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FNA | Family List | FNA Vol. 21 | Asteraceae | Helianthus

3. Helianthus annuus Linnaeus, Sp. Pl. 2: 904. 1753.

Common sunflower

Helianthus annuus subsp. jaegeri (Heiser) Heiser; H. annuus subsp. lenticularis (Douglas ex Lindley) Cockerell; H. annuus var. lenticularis (Douglas ex Lindley) Steyermark; H. annuus var. macrocarpus (de Candolle) Cockerell; H. annuus subsp. texanus Heiser; H. aridus Rydberg; H. jaegeri Heiser; H. lenticularis Douglas ex Lindley; H. macrocarpus de Candolle

Annuals, 100–300 cm. Stems erect, usually hispid. Leaves mostly cauline; mostly alternate; petioles 2–20 cm; blades lance-ovate to ovate, 10–40 × 5–40 cm, bases cuneate to subcordate or cordate, margins serrate, abaxial faces usually ± hispid, sometimes gland-dotted . Heads 1–9. Peduncles 2–20 cm. Involucres hemispheric or broader, 15–40(–200+) mm diam. Phyllaries 20–30(–100+), ovate to lance-ovate, 13–25 × (3–)5–8 mm, (margins usually ciliate) apices abruptly narrowed, long-acuminate, abaxial faces usually hirsute to hispid, rarely glabrate or glabrous, usually gland-dotted. Paleae 9–11 mm, 3-toothed (middle teeth long-acuminate, glabrous or hispid). Ray florets (13–)17–30(–100+); laminae 25–50 mm. Disc florets 150+(–1000+); corollas 5–8 mm (throats ± bulbous at bases), lobes usually reddish, sometimes yellow ; anthers brownish to black, appendages yellow or dark (style branches yellow) . Cypselae (3–)4–5(–15) mm, glabrate ; pappi of 2 lanceolate scales 2–3.5 mm plus 0–4 obtuse scales 0.5–1 mm. 2n = 34.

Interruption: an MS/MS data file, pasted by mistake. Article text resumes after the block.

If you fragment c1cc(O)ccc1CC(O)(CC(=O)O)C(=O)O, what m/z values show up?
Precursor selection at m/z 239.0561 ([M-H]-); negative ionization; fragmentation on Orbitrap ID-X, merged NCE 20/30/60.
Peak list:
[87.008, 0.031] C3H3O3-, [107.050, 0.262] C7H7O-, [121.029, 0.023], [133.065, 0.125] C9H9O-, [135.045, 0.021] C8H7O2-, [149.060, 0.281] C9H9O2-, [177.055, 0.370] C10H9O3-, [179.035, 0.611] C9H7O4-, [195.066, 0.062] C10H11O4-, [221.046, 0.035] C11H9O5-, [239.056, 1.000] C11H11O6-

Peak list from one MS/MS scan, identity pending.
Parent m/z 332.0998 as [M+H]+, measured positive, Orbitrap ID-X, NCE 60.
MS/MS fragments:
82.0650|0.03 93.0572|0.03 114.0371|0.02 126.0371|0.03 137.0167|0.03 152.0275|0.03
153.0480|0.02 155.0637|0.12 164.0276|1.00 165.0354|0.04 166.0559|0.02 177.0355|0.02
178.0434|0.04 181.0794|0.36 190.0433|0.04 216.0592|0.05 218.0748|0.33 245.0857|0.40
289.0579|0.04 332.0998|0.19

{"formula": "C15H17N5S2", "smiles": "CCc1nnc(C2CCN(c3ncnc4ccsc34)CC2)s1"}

Flowering summer–fall. Open areas; 0–3000 m; St. Pierre and Miquelon; Alta., B.C., Man., N.B., N.W.T., N.S., Ont ., P.E.I., Que., Sask.; Ala., Ariz., Ark., Calif., Colo., Conn., Del., D.C., Fla., Ga., Idaho, Ill., Ind., Iowa, Kans., Ky., La., Maine, Md., Mass., Mich., Minn., Miss., Mo., Mont., Nebr., Nev., N.H., N.J., N.Mex., N.Y., N.C., N.Dak., Ohio, Okla., Oreg., Pa., R.I., S.C., S.Dak., Tenn., Tex., Utah, Vt., Va., Wash., W.Va., Wis., Wyo.; Mexico; intoduced nearly worldwide.

Helianthus annuus is widely distributed, including weedy, cultivated, and escaped plants. It is the only native North American species to become a major agronomic crop. Despite its considerable variability, attempts have failed to produce a widely adopted infraspecific system of classification. Forms with red-colored ray laminae, known from cultivation and occasionally seen escaped, trace their ancestry to a single original mutant plant. It hybridizes with many of the other annual species.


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